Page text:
“My advice is to really think over your day-to-day activities. If most of your time is spent figuring out how you can better your music, then it becomes easy when you finally figure out how to reach people (which now any regular person can do if they utilize the internet correctly)…”

Check out the interview with Chinedu exclusively on Skilly Magazine Online.

SKILLY: How were you able to start your journey in the entertainment business? Where did this all start?
CHINEDU: It all really started the summer after I graduated college (At the University of Illinois). Throughout my last year in school I started really thinking hard about what I wanted to do with the rest of my life. At the end of the day I knew two things; One, I didn’t ever want to work for someone else, and two,I absolutely did not want to go through with my original plan of going to medical school. That same summer, I packed my bags, moved to Los Angeles, and never looked back.

What are some of the creative ways you use to promote your music?
Music is only one of my outlets. I am also a model, an actor, and a fitness entrepreneur; just to name a few. I use everything to promote each other. I already have people that know me for a lot of different things other than music (mostly fitness related) and the more that grows, the more people I can show my music to (along with whatever other project I have going on at the time).

What is the greatest challenge you face in today’s entertainment business? How do you overcome them?
The greatest challenge that I faced at one point, was getting my music heard once I decided that I was good enough to start putting myself out there. I was able to overcome that challenge pretty easily by using the internet. Other than that, I don’t face too many challenges in the entertainment industry. I really only focus on myself, while having fun and making friends along the way. I’m not too worried about anything else.

How is the music scene like in your hometown? What do you like about it and what don’t you like?
I grew up in Oak Park; it was right outside of Chicago, so everything that happened there trickled on straight to us. The hip-hop scene was so strong that every other kid I grew up with wanted to be a rapper. I never really liked how I literally lived a block away from having a Chicago zip code, but was never really allowed to say I was from Chicago until I moved away.

Where do you think the future of music is going to be? How do you feel artists can be more a part of it?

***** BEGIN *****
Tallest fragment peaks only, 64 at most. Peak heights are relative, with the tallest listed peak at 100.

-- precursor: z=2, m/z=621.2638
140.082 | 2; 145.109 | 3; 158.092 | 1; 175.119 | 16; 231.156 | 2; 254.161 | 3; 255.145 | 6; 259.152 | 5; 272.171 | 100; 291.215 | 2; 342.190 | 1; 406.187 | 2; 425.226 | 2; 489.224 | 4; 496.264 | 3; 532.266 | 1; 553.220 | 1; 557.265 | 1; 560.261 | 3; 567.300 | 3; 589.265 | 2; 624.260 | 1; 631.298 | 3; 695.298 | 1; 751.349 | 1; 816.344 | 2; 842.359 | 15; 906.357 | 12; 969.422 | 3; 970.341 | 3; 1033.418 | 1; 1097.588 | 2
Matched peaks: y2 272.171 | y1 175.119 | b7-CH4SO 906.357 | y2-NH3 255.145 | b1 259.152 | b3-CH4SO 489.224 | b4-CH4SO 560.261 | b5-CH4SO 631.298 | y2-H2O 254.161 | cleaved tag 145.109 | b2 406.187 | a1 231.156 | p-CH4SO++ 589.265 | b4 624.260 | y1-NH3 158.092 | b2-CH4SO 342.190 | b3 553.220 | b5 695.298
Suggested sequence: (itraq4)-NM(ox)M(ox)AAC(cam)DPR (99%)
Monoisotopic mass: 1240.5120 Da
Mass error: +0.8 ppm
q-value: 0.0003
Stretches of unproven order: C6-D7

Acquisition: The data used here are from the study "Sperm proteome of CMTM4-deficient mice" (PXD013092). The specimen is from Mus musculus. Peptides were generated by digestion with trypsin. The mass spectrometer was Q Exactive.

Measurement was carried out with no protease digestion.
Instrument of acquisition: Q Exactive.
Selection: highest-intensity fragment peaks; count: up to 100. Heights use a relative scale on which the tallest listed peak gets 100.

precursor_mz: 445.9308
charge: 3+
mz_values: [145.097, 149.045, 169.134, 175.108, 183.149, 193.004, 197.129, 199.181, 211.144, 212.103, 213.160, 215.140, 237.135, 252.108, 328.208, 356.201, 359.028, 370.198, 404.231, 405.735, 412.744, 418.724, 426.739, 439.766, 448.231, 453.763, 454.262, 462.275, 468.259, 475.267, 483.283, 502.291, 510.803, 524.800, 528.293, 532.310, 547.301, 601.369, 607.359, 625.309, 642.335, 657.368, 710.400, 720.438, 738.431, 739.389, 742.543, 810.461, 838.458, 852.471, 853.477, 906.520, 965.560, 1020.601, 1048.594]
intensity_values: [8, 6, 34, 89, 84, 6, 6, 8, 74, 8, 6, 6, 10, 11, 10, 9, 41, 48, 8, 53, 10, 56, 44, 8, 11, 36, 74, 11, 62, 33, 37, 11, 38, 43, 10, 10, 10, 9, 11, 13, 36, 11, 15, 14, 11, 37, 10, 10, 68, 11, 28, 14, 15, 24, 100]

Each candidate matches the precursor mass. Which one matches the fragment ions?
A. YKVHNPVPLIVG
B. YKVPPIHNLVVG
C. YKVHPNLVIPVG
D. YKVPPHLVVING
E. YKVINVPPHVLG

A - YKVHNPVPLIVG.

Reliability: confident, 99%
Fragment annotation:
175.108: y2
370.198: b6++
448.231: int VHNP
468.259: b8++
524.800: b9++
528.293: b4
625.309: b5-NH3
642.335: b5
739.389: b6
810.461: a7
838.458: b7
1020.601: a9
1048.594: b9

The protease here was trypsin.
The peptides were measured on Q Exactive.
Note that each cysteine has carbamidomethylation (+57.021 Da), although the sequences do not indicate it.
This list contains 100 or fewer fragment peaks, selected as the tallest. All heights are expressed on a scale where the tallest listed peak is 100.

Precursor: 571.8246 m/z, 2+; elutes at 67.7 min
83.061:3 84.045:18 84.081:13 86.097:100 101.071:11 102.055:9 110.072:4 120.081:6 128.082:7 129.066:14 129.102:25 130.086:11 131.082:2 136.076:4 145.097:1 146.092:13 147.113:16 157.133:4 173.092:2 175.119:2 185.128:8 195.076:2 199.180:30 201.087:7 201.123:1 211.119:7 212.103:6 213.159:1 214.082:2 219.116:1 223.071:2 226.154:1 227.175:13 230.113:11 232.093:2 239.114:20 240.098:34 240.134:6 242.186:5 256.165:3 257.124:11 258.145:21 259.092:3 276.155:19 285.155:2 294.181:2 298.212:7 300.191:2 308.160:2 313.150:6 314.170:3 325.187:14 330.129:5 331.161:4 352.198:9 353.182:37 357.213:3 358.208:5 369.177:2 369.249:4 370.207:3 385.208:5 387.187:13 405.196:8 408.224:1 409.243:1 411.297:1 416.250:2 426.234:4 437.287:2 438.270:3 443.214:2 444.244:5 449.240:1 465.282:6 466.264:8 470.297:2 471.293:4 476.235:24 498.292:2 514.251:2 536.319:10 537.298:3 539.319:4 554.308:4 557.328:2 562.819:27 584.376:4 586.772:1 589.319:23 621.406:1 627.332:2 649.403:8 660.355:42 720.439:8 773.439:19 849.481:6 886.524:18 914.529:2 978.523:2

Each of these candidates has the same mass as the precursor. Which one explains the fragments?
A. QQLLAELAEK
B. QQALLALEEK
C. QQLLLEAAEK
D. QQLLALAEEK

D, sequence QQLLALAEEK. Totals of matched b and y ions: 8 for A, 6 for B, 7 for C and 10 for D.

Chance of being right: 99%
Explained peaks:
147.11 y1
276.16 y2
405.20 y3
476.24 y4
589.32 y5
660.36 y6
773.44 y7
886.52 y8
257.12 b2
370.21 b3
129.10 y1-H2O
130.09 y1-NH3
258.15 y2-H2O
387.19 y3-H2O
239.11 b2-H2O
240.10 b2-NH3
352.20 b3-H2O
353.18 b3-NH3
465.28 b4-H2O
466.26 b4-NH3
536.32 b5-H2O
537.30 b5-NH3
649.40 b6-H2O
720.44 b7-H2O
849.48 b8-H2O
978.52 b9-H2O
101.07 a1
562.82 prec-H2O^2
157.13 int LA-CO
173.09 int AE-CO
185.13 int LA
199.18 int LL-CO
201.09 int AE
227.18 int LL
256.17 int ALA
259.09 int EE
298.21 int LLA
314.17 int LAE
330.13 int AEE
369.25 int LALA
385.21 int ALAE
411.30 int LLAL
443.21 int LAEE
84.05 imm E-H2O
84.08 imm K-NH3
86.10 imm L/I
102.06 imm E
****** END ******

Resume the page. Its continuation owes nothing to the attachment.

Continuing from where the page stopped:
I don’t know how to explain it exactly, but music is definitely changing. I can only speak for hip hop, but there’s a completely different feel now than there was in the music industry just a few years ago. I think that record labels as we know them today will soon be a thing of the past. They’re already becoming dinosaurs because of the internet/social media. There are still some perks for sure, but your average artist that otherwise would never have been heard, can now reach out to as many people as they want, all without a big label backing them.

What advice can you give to other upcoming artists and musicians trying to achieve success?
The biggest word of advice that I can give to upcoming artists that are trying to achieve success is not to overthink it. If your music isn’t catching on then there’s usually only one of two things wrong; there’s a problem with the way you’re marketing yourself, or there’s a problem with your music. My advice is to really think over your day-to-day activities. If most of your time is spent figuring out how you can better your music, then it becomes easy when you finally figure out how to reach people (which now any regular person can do if they utilize the internet correctly).

What inspires you to write your next song?
I’m usually inspired by a mixture of everything that is going on in my life at that particular time, with what was going on in my life previously, with what I would like to happen in the future.

What do you think makes a great song?
I think that a large piece of the musician should always be in the song, while at the same time making it relate-able to the people that the musician is trying to get his/her message across to. Once that musician can do that to anyone; no matter what the listeners original music genre of preference is, then that artist has made a great song.

Where can we connect with you? Can you give us your social media links and where we can contact you?
I’m all about social media! Connect with me here:

IG: @Chinedu_nwoko
Twitter: @Chinedu_nwoko
www.soundcloud.com/chinedu
www.facebook.com/chinedunwoko15

Click ‘Next' to see the next part…→